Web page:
The Strike Is One of Workers’ Most Powerful Weapons Against Exploitation

Hollywood writers and actors are on strike together for the first time in over 60 years, and they could be joined soon by a UAW strike at one of the “Big Three” automakers. It’s a good time to remember: the strike is one of workers’ greatest weapons.

Writers Guild of America members and supporters picket in front of NBC studios. (David McNew / Getty Images)

It’s the summer of the strike: Hollywood actors and writers are staging a massive joint walkout, UPS Teamsters have won a historic tentative agreement on the back of a strike threat, and a major labor stoppage is likely in coming months at one of the “Big Three” American automakers. What does this recent wave of activity in the labor movement tell us about the power of a strike?

We often view power as being concentrated at the top. The billionaire capitalist class owns it all and dictate the conditions under which everyone else, forced to sell their labor to survive, must live.

While this is true, the ultrarich’s power is derived from the wealth they extract from workers. The workers they employ produce the profits that sustain capitalists’ enormous strength. This very fact is what makes the strike the most powerful tool that the working class has: by withholding their labor, strikers eat into corporate profits and force employers to make concessions. It’s a tool that workers across the country, in various industries, are now using to demand a greater share of the wealth they create.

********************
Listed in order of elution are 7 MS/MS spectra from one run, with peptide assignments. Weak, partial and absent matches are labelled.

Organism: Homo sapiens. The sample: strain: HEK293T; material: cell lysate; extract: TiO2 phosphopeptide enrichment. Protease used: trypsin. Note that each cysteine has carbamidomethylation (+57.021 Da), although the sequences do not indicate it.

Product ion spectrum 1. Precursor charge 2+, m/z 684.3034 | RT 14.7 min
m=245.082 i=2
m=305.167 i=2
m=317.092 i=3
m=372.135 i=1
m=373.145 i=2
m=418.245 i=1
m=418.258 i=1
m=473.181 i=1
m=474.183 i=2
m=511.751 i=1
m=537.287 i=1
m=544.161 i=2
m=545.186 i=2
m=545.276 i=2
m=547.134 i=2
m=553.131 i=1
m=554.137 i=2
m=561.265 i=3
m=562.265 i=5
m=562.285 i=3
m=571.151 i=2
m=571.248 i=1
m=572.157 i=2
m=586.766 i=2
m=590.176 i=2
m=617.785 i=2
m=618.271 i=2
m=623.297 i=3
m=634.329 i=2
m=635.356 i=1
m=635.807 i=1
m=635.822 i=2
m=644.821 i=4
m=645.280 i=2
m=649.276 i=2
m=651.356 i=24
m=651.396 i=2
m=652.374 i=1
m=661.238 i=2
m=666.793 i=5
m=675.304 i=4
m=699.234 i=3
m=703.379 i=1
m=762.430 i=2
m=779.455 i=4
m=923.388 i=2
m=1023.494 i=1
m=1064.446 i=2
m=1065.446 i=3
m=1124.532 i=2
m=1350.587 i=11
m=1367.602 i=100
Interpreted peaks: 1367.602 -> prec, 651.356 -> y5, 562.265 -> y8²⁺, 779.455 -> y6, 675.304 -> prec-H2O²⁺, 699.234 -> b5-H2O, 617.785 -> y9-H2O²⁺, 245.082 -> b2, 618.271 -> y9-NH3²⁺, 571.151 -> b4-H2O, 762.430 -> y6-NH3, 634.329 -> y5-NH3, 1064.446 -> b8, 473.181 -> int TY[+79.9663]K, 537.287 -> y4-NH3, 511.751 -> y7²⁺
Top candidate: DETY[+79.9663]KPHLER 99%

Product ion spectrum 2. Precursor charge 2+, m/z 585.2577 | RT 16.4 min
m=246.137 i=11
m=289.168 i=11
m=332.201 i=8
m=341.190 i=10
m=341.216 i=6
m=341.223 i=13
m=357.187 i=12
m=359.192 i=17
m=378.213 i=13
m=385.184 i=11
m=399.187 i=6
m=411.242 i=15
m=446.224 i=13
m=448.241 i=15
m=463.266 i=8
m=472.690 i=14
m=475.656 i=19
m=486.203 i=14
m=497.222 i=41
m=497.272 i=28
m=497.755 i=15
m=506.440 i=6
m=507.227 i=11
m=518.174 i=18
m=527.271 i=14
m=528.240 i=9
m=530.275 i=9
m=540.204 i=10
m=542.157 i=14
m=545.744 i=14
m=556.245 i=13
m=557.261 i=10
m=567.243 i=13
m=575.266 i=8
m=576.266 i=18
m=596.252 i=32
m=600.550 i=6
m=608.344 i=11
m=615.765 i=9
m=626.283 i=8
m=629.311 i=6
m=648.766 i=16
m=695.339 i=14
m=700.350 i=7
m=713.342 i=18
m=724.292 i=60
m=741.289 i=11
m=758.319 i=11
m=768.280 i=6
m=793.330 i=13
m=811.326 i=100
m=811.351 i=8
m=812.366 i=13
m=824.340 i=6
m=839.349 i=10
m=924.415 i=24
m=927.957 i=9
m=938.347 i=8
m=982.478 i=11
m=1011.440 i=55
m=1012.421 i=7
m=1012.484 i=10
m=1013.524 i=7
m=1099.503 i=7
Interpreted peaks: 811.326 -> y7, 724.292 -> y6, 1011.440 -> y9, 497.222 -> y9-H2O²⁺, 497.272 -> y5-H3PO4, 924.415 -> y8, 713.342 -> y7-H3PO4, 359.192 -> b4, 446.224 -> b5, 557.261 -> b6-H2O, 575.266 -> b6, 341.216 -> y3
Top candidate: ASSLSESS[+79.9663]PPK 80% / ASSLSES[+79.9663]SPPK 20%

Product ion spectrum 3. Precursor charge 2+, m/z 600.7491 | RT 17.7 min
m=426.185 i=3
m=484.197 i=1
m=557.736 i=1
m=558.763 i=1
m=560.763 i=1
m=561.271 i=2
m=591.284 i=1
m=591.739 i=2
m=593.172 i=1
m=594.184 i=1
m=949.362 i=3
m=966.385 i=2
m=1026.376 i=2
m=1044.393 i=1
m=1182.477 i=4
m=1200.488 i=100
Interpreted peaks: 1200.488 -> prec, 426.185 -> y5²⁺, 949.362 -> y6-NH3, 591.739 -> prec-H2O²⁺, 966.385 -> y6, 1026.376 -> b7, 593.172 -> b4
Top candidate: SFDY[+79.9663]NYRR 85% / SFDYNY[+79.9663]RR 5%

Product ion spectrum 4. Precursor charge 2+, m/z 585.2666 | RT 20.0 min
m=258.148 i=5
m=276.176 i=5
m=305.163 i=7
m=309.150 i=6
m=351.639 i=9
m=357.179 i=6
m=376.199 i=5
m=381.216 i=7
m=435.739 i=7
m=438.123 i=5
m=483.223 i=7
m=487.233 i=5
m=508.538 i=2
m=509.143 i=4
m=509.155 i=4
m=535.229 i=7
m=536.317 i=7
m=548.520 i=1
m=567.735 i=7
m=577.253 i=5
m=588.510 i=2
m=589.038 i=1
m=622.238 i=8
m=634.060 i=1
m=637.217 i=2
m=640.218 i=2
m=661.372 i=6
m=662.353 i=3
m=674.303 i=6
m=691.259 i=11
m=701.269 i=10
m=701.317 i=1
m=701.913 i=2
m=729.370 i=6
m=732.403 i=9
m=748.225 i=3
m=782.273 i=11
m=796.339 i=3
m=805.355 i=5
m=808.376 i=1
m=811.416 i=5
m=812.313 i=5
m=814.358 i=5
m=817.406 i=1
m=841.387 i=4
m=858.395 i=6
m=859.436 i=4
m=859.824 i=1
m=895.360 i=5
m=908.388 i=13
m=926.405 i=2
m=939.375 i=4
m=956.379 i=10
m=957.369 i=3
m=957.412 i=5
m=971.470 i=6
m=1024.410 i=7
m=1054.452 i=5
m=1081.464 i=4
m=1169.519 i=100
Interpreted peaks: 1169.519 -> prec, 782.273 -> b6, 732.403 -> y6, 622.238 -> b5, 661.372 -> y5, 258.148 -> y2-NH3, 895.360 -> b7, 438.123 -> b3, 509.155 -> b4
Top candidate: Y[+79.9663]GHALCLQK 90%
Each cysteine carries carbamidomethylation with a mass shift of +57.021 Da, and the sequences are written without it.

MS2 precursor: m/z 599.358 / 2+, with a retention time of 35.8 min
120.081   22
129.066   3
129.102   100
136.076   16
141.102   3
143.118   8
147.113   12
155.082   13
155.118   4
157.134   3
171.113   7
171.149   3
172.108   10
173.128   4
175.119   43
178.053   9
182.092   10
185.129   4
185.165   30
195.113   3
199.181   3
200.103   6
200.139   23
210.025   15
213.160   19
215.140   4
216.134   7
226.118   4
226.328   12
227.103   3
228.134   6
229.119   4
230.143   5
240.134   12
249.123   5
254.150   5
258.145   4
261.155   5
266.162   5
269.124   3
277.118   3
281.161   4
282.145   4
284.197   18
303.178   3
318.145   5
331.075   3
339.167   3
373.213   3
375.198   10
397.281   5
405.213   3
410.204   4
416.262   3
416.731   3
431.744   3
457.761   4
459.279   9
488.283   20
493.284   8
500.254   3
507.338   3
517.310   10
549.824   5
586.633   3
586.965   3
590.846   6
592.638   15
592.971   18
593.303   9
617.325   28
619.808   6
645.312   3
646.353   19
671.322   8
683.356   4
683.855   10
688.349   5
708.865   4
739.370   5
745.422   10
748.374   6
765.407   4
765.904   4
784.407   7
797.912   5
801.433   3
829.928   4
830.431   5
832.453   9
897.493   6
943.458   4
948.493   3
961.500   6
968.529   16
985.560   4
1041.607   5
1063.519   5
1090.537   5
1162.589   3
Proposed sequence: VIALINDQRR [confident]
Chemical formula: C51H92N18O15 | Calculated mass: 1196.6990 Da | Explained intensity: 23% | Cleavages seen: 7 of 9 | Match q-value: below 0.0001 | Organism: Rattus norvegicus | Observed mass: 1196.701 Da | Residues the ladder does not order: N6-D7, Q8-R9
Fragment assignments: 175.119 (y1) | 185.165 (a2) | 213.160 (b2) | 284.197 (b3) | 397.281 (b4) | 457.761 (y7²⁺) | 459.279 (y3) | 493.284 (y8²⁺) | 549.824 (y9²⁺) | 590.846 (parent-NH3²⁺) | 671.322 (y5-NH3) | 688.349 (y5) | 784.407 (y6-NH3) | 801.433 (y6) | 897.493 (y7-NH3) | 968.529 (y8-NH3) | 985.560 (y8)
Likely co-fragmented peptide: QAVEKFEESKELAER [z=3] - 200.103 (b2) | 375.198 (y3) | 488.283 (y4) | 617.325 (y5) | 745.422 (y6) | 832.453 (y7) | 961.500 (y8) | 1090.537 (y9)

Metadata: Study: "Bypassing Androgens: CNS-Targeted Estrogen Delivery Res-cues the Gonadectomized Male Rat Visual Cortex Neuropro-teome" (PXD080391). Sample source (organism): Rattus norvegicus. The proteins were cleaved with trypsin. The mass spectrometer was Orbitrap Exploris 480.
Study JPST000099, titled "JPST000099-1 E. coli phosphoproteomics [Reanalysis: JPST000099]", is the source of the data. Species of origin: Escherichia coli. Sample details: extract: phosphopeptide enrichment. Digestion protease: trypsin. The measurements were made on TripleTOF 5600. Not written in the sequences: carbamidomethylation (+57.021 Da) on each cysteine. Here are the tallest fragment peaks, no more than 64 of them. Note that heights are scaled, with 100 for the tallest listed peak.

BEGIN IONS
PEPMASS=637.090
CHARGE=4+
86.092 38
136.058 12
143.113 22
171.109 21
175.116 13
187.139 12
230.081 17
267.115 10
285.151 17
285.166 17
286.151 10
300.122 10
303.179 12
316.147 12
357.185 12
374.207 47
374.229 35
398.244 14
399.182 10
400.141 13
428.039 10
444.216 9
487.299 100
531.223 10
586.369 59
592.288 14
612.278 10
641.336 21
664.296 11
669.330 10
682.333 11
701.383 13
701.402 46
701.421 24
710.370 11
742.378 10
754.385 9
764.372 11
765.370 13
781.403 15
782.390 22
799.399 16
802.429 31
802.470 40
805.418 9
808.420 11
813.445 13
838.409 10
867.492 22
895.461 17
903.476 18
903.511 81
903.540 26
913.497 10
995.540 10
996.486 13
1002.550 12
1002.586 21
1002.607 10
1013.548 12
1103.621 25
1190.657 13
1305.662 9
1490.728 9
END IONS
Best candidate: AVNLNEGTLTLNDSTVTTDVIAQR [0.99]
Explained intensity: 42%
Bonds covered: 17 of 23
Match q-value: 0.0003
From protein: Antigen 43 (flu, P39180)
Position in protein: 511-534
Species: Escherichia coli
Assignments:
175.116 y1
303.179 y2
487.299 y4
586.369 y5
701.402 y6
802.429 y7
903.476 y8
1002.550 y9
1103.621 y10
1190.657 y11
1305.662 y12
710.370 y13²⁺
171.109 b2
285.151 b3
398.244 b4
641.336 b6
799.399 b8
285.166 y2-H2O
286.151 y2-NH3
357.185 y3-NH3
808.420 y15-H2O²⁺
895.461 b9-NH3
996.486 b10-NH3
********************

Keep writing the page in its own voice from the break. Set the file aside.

The Screen Actors Guild — American Federation of Television and Radio Artists (SAG-AFTRA) launched their strike on July 14, 2023, after failing to reach a tentative agreement with the Alliance of Motion Picture and Television Producers (AMPTP), which represents over three hundred fifty Hollywood production companies in collective bargaining with the union. It is the first SAG-AFTRA strike in forty-three years.

Workers on strike with SAG-AFTRA joined the Writers Guild of America (WGA), which has been on strike since May 2, 2023. This marks the first time writers and actors have been on strike simultaneously since 1960. Major issues in both strikes include Hollywood producers’ use of technology, primarily artificial intelligence (AI), in an attempt to cut costs by replacing the labor of writers and actors.

Writers in WGA are fighting against the use of AI to generate scripts on the cheap. Meanwhile, actors are fighting the use of their likeness in AI-generated content without informed consent and fair compensation. While this may sound like a dystopian nightmare reserved for the faraway future, it’s a real, near-term threat that Hollywood production companies are fighting to uphold.